• Jane Charlton's team has charted the properties and evolution of weak MgII absorbers, a mysterious class of intergalactic gas clouds that have metallicities close to or exceeding the solar value, even at high redshift.
  • Niel Brandt has used spectroscopy from the Chandra X-ray Observatory to study winds from active galaxies, ranging from local Seyfert galaxies to distant quasars. The hundreds of detected atomic features have provided qualitatively new information about wind physical conditions, kinematics, and geometry, and X-ray spectroscopy of distant quasars has clarified their wind geometries, mass-ejection rates, and role in feedback.
  • Mike Eracleous, Helene Flohic, and their collaborators have carried out a comprehensive survey of low-luminosity nuclear activity (caused by feeble accretion flows onto supermassive black holes) in nearby galaxies hosting Low-Ionization Nuclear Emission Regions (LINERs). They have found that about 3/4 of LINERs are associated with low-level accretion onto a supermassive black hole, thus providing a census of the weakest active galaxies in the local universe.
  • Robin Ciardullo's team was the first to measure of the distributions of age and metallicity for Virgo's intracluster stars. The resulting metallicities were much lower than expected from simulations.
  • Mike Eracleous and his students have been studying the weakest active galaxies that are found in Low-Ionization Nuclear Emission Regions (LINERs) in order to understand the origin of the LINER phenomenon. They have found that these weak central engines are too weak to power the emission from the surrounding nebulae, which leads to a major conundrum: what is the power source for the emission lines that we observe from the nuclei of half of the galaxies in the nearby universe?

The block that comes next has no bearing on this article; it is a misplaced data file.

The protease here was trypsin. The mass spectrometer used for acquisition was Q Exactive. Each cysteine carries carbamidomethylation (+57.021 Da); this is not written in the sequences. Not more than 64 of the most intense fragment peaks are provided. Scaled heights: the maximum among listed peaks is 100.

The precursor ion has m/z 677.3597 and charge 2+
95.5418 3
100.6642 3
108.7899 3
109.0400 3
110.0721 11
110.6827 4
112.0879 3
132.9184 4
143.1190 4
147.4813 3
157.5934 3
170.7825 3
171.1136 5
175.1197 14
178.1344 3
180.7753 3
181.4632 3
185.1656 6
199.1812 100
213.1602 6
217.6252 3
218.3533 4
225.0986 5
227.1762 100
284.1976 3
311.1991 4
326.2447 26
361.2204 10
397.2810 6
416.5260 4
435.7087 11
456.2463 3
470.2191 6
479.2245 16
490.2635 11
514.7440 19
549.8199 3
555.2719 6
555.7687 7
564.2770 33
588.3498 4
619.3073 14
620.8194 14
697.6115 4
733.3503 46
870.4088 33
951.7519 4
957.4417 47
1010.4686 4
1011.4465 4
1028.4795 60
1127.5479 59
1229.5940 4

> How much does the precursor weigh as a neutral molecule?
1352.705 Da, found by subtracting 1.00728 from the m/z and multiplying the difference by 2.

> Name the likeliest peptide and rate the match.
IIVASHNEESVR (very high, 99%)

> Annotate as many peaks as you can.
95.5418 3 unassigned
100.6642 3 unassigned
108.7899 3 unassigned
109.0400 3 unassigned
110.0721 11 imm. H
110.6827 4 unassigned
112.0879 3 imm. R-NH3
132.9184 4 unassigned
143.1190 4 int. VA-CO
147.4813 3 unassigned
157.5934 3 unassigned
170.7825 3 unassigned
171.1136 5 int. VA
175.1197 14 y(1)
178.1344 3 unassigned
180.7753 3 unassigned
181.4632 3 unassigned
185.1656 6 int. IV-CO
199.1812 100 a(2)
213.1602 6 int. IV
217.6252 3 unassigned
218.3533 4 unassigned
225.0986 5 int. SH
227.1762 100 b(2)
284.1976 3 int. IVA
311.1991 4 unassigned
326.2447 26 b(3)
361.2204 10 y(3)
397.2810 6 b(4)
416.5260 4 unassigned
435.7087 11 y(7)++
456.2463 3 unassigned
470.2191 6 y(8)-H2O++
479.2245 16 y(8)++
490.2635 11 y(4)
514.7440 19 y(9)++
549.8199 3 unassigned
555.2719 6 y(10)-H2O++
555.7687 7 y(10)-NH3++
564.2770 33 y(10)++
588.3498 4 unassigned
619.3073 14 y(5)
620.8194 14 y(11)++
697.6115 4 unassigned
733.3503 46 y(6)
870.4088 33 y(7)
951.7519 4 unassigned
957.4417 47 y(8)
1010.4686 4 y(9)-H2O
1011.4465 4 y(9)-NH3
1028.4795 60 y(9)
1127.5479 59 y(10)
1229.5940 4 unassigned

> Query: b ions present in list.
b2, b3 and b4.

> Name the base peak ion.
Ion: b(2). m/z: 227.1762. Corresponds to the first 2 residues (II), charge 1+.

• Robin Ciardullo used images from the Hubble Space Telescope to measure the structural properties of globular clusters in Virgo's intracluster space.  These clusters have much larger tidal radii of their counterparts in the Milky Way.
  • Jane Charlton and Mike Eracleous have carried out detailed photoionization modeling of the outflowing gas from active galaxies that is producing the narrow intrinsic absorption lines in their ultraviolet spectra. They found that the gas is very dense and is closely connected with the region emitting the broad emission lines in one system and they found that the gas is rich in heavy elements, possibly as a consequence of recent star formation in the immediate vicinity of the central engine, an another system.
  • Postdoctoral scholar, Binjie Wang, and Leja recently discovered two of the most distant, earliest galaxies seen in our universe, which were larger than expected, demonstrating the diversity of galaxy properties in that era.
  • Joel Leja, Derek Fox, and collaborators have produced the largest catalog of short gamma ray burst host galaxies, allowing them to study the origins of these brief, but intense bursts of gamma-ray light caused by the merger of two neutron stars. Using this catalog, they have discovered that these mergers are occurring further away from galaxy centers than expected, and in galaxies that are actively forming stars.
  • Jane Charlton and her former graduate student, Sameer, developed a new method to extract physical properties from multiphase quasar absorption line systems. They have applied this method to dissect galaxies and separate out clouds that arise due to different physical processes, e.g., inflow of pristine material, and outflow of high metallicity material, which can arise in the same galaxy.
  • Former graduate student, Michael Rodruck, Jane Charlton, and collaborators have studied star cluster formation in the tidal debris of a variety of galactic mergers. They found the same mass distribution of clusters as in other environments, and extended the relationship between cluster formation efficiency and star formation rate surface density to lower surface densities.

Faculty Participants